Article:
Introduction to this website
Links To Press Clippings
Other Resources On The Web
Read the latest NBA Press Releases
Contact Information

Return To The Front Page

Unparalleled Genocide

More than the ecological impact or the economic loss, the Narmada issue concerns us personally directly through its planned pogrom of the people of Narmada valley. It is ironic that Narmada valley which is possibly the oldest centre of agricultural civilization and what we consider the Indian culture is targeted for erasing through drowning. For the average urban Indian it is really diffcult to conceive of the impact of the dam on the lives of lakhs of tribal people who live totally dependent on the river and the forests around. They venerate the river and the forests and they depend on both for survival. The husbandry of their natural resource base had been so efficient that they have remained self sufficient for so long. But the concept of sustainability dawned on us only after our own excessive exploitation had damaged its very base. Using the machinery and the power of the State driving them out of their homes might succeed and its impact is not as outstandingly patent as the concrete edifice of a dam. In fact in our country the millions of human lives which have been rendered destitute because of the various development projects have never been calculated as part of the cost of development. The growing slums in the cities and shanties along the roads and the rail tracks, the beggars and the scrap collectors who eke out an existence in the urban refuse piles all constitute a section of the society earmarked for annihilation to make the lives of a small number of people easier.

In fact it is not possible to accurately estimate the magnitude of the social disintegration and the cultural collapse directly due to SSP. In the modern developmental jargon we have coined a new term for these people whose existence suddenly collapses due to some decision taken in some far away Yojana Bhavan. They are called the 'project affected people' further abbreviated to PAP. Truly indicative of what is coming is the case of 800 families who were uprooted in 1960 for the Kewadia colony of the SSP staff. They have not been given even monetary compensation upto now. According to procedures framed ostensibly to save public(!) money, rehabilitation assistance is available only to those directly affected by reservoir submersion.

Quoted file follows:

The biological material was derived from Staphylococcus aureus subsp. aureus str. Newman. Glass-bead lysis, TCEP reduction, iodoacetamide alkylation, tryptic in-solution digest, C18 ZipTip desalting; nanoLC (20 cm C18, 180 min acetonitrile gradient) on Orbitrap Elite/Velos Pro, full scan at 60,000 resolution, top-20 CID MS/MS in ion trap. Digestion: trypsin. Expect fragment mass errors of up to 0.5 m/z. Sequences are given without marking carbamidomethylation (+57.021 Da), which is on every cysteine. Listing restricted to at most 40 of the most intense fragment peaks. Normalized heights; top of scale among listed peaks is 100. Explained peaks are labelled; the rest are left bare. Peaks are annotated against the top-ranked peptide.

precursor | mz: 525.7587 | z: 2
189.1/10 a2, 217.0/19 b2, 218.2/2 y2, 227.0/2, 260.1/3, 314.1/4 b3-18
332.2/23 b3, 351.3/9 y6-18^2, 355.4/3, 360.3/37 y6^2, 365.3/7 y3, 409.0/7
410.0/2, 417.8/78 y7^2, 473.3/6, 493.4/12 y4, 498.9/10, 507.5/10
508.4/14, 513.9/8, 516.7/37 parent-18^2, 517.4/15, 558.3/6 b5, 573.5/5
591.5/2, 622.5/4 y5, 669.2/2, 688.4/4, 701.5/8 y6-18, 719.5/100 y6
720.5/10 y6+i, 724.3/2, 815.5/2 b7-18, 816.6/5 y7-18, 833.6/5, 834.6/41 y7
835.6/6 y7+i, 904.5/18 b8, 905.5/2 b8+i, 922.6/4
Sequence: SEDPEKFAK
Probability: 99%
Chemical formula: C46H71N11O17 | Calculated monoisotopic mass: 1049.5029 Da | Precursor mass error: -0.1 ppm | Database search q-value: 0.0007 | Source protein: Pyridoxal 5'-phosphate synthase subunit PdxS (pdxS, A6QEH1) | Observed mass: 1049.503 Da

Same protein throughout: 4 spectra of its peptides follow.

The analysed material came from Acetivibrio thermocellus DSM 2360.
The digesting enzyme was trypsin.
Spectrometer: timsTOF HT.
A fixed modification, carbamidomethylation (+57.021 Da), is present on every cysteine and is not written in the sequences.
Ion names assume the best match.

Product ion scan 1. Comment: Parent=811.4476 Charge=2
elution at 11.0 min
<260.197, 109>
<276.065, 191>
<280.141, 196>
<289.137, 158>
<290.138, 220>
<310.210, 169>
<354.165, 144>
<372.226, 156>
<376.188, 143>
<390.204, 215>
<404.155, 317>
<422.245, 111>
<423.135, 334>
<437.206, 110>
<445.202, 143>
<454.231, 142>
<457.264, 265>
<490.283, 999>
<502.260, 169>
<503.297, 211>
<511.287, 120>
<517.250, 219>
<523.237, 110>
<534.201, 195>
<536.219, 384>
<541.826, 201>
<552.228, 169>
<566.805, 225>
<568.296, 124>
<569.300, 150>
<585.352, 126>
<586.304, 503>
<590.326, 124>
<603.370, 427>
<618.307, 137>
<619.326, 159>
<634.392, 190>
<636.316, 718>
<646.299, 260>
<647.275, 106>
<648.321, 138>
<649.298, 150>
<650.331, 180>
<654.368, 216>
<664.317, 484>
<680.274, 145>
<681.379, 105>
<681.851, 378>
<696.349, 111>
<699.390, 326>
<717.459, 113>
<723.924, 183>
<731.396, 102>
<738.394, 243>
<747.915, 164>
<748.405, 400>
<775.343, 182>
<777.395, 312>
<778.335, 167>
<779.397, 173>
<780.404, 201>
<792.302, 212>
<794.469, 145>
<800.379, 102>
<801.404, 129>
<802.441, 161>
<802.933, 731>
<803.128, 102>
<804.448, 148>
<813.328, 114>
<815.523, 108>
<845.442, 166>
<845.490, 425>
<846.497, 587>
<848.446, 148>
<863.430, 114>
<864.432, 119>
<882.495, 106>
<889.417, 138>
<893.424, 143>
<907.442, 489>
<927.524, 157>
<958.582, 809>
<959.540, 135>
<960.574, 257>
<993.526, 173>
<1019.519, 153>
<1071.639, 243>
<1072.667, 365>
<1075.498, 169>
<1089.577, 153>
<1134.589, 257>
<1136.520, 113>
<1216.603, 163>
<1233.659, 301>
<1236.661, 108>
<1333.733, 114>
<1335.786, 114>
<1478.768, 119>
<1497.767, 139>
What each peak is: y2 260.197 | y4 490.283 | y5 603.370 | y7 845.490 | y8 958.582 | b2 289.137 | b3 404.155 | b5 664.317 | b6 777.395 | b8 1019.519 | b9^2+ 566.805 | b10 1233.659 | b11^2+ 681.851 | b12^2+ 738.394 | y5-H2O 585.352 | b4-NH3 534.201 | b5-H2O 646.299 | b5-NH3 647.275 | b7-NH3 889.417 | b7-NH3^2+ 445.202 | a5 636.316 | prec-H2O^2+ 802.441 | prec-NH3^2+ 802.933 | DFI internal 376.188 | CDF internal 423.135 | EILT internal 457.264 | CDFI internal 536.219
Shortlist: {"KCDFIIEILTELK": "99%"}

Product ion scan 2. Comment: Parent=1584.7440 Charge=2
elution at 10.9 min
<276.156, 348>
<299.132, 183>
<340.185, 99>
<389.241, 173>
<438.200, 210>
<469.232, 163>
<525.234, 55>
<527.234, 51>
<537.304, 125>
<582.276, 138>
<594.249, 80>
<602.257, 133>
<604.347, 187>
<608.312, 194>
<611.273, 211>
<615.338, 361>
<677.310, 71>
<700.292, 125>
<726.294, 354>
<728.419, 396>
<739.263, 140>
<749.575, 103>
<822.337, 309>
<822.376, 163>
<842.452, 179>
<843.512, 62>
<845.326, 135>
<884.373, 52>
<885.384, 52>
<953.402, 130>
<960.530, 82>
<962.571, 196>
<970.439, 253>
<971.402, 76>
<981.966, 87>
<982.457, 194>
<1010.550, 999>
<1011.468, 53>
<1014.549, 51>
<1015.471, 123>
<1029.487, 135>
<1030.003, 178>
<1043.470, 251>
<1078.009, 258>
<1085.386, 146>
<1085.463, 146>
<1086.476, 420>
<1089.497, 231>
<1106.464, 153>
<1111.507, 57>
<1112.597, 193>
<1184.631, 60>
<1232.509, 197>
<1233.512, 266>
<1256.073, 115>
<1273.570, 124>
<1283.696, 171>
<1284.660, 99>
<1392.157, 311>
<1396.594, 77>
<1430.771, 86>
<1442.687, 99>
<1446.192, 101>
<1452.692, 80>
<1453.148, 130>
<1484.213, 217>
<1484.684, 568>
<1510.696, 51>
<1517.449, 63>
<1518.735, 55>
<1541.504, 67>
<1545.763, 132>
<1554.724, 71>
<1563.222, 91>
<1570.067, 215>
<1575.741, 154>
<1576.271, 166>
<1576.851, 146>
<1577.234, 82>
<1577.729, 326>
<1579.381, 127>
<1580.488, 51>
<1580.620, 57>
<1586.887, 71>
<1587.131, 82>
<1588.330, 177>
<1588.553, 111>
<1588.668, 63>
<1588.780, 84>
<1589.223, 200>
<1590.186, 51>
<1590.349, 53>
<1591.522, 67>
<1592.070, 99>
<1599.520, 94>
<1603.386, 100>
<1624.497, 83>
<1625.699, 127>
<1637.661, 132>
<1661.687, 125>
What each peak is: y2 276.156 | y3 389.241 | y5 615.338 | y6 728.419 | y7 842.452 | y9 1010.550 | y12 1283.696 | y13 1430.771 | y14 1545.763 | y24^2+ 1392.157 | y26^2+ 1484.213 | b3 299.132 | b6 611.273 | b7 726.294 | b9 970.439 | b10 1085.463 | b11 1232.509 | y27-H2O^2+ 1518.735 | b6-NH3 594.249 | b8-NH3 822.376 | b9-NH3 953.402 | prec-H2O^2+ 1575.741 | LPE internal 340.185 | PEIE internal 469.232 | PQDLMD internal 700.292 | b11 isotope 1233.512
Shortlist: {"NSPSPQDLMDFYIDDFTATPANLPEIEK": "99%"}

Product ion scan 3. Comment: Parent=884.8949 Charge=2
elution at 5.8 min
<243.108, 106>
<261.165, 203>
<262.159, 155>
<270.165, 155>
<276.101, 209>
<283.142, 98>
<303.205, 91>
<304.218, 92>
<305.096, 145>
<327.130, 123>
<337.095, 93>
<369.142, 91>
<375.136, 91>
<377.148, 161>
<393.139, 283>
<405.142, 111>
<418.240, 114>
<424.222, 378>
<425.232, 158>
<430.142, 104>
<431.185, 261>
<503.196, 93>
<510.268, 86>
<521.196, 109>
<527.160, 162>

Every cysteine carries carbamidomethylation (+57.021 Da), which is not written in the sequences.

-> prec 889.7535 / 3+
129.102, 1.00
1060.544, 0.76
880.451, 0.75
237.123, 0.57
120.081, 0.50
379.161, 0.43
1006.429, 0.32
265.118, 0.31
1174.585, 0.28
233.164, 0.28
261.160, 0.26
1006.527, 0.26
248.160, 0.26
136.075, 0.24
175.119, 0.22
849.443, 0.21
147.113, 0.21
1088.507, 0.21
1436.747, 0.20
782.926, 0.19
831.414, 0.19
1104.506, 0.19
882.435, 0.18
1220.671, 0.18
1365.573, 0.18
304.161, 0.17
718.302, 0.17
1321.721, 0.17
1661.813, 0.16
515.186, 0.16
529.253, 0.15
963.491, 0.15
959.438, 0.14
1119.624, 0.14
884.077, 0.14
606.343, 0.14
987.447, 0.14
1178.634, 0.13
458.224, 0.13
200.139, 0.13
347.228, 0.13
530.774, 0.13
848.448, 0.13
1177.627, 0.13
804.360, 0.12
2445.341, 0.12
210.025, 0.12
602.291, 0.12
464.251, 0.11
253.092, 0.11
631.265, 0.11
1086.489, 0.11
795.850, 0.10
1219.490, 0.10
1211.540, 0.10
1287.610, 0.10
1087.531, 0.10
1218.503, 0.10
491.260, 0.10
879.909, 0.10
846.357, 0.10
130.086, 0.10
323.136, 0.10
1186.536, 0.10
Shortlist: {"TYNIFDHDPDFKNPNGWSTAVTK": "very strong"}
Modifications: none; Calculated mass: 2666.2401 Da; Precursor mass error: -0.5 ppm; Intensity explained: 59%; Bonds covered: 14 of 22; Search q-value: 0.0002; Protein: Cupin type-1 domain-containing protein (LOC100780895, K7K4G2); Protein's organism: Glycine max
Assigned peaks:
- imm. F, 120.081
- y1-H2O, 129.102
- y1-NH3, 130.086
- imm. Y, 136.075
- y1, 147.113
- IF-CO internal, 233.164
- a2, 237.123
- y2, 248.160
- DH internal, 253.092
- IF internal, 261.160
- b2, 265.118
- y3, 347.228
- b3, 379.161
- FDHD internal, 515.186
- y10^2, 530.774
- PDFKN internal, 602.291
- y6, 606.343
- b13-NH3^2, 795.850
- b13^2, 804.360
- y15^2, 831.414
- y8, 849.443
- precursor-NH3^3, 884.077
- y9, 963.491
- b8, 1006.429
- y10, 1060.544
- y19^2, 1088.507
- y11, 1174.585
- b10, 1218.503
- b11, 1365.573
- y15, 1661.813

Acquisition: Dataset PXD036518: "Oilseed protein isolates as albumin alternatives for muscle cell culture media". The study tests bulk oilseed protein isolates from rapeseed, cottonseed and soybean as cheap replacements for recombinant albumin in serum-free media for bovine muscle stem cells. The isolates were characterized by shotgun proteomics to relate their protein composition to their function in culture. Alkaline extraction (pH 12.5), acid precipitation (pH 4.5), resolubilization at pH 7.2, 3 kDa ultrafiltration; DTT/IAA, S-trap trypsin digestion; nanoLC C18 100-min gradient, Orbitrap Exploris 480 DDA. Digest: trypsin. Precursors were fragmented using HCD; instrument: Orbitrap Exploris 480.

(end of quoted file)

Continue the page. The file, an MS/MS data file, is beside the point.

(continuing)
Yet lakhs of families fall within the deadly reach of this mega developmental project. The canals of this project alone are going to cause the uprooting of 1,70,000 families. The Wildlife Sanctuary which is going to be established as a window dressing of environmental concerns will force the evacuation of 108 villages. In the name of protecting the reservoir and for compensatory afforestation, countless thousands will be forced out of their hearths. Since below the dam there will no longer be the river, the survival resources of many more will disappear. There is no figures for the multitudes who currently eke out an existence by fishing, or by grazing cattle in the forests or collecting non-timber forest produce. The list is pretty long. The lives of at least 10 lakh people will be drastically affected. Yet according to governmental norms none of them have the right for resettlement and rehabilitation (R & R).

Even if we are to leave aside such vague numbers and come down to the formal PAPs definitive figures are surprisingly absent. Each year since the first estimates of NWDT their numbers are increasing. Tentative current official estimates are that in Maharashtra 3500 families, in Gujarat 4500 families and in Madhya Pradesh 33,014 families will definitely be flooded out of their homes. Even though the dam height is fast approaching 80 m, even now the basic surveys of submergible area oustees have not been completed. Hence the figure is expected to be even more.

In 1979 for the first time in India, the NWDT formulated a National Rehabilitation Policy for the PAPs. The policy promises as much land as lost due to submergence in addition to a plot for their house, short term monetary grant, monetary compensation for unmovable assets, grants for rehabilitation, infrastructural facilities for the community, irrigation etc. Although all these conditionalities had been laid down more than a decade ago, until now not even a single family who have been dislocated has received them. This gross injustice has been reported by several organisations like the World Bank and even pro-dam organisations such as the "Arch Vahini" demanding just rehabilitation.